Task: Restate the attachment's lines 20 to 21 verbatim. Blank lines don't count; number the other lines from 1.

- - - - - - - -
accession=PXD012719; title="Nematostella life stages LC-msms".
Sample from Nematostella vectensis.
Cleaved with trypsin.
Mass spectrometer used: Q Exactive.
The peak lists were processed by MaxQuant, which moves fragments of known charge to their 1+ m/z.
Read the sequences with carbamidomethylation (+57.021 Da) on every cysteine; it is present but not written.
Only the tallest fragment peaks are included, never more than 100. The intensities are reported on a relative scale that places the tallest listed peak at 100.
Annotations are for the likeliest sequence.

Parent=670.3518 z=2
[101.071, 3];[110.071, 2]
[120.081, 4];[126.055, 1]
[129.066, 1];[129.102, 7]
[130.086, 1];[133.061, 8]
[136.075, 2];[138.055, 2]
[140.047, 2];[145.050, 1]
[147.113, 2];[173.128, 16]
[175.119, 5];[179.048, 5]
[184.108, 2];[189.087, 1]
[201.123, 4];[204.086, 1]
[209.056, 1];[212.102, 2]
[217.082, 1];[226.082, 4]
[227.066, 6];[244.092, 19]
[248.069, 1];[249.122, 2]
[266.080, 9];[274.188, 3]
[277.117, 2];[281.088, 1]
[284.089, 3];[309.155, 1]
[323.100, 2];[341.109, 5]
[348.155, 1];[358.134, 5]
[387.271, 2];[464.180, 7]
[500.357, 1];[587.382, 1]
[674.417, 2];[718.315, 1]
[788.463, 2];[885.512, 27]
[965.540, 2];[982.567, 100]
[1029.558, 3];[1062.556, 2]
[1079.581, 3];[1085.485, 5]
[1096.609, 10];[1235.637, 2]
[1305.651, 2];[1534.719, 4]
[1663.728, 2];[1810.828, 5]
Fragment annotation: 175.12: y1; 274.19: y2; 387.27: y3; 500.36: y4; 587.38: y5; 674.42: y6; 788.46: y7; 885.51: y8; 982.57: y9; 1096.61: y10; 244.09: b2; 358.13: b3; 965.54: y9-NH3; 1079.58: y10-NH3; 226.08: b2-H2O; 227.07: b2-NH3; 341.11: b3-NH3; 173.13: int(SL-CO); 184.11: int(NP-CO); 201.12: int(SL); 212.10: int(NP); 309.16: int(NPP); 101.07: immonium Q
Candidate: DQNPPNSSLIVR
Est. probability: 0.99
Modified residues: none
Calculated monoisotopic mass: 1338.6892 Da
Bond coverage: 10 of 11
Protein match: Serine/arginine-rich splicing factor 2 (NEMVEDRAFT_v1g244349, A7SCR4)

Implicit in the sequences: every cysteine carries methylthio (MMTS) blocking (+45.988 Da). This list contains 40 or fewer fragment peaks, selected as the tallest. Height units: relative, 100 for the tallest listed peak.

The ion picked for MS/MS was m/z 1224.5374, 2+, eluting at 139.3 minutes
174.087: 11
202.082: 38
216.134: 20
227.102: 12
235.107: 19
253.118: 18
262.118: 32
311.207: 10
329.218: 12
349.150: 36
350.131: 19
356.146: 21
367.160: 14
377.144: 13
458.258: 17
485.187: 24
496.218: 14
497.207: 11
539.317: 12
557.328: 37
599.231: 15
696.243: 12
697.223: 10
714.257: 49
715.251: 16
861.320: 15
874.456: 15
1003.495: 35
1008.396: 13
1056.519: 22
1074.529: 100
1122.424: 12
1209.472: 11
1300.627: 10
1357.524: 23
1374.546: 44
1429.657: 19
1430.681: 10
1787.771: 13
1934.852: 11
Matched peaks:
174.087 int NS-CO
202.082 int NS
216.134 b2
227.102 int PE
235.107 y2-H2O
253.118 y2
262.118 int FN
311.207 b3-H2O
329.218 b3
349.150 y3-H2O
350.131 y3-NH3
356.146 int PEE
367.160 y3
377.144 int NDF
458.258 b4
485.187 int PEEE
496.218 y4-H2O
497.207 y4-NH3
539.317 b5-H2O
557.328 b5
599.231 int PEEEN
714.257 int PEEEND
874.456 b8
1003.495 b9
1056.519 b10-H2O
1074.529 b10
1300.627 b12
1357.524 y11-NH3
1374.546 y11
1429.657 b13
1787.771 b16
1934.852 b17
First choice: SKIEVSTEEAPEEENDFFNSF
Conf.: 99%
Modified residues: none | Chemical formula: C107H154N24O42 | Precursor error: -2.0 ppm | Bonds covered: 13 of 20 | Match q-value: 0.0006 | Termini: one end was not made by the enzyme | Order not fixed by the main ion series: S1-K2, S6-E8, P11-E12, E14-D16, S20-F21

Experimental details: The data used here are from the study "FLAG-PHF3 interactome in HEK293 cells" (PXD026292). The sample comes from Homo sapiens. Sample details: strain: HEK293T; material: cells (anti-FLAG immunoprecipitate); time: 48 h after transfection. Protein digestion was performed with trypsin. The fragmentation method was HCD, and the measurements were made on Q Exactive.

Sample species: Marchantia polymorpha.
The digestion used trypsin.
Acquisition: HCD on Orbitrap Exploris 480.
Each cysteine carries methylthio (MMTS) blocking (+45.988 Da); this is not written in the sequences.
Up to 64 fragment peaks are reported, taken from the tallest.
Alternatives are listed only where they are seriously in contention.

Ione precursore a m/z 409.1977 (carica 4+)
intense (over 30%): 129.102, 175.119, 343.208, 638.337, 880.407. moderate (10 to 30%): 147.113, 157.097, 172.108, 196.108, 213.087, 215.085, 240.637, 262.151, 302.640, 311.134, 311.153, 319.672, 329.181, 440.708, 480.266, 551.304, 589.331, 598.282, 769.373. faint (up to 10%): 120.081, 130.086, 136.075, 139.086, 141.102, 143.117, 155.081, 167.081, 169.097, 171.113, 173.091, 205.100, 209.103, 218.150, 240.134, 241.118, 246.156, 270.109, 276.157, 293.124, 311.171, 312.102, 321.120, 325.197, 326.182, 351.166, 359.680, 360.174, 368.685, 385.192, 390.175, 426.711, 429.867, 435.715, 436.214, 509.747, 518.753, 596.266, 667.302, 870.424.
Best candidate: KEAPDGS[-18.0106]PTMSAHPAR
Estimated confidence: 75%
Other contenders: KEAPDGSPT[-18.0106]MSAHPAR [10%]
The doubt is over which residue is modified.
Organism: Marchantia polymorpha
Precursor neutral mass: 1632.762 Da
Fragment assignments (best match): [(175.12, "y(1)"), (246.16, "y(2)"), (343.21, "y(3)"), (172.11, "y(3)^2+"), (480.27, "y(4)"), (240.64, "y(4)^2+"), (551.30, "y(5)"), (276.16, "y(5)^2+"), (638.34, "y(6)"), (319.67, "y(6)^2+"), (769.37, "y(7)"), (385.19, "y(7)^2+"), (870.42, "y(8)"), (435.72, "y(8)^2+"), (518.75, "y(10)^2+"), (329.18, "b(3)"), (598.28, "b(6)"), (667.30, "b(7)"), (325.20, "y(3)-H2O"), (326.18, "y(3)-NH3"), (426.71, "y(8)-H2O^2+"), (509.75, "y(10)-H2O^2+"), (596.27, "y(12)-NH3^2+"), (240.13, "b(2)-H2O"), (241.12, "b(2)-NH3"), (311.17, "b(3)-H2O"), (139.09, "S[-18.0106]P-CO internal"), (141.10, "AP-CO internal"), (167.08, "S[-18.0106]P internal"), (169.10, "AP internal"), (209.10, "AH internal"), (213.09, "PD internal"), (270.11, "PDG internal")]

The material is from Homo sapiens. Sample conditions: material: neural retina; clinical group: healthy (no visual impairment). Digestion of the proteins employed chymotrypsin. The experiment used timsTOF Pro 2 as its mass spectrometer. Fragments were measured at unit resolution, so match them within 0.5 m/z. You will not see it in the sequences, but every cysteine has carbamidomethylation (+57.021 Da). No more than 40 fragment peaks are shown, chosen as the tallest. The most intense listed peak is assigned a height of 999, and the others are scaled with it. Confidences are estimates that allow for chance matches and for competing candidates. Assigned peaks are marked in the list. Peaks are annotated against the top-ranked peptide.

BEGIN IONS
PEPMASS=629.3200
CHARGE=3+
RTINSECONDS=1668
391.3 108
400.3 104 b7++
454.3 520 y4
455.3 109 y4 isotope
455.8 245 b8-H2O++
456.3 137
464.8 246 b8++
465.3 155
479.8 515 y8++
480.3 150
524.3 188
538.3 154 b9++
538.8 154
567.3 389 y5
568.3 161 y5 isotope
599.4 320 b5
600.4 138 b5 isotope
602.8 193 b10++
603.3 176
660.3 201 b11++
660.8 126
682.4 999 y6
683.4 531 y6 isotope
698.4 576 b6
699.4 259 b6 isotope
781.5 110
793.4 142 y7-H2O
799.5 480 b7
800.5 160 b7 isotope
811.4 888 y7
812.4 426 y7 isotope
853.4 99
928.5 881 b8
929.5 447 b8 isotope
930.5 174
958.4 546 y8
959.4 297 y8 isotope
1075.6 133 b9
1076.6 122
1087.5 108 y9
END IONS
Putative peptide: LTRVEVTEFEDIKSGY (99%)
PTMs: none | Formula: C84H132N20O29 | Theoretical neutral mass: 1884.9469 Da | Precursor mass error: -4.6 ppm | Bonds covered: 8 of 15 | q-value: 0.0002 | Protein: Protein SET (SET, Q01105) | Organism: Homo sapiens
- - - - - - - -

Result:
[209.056, 1];[212.102, 2]
[217.082, 1];[226.082, 4]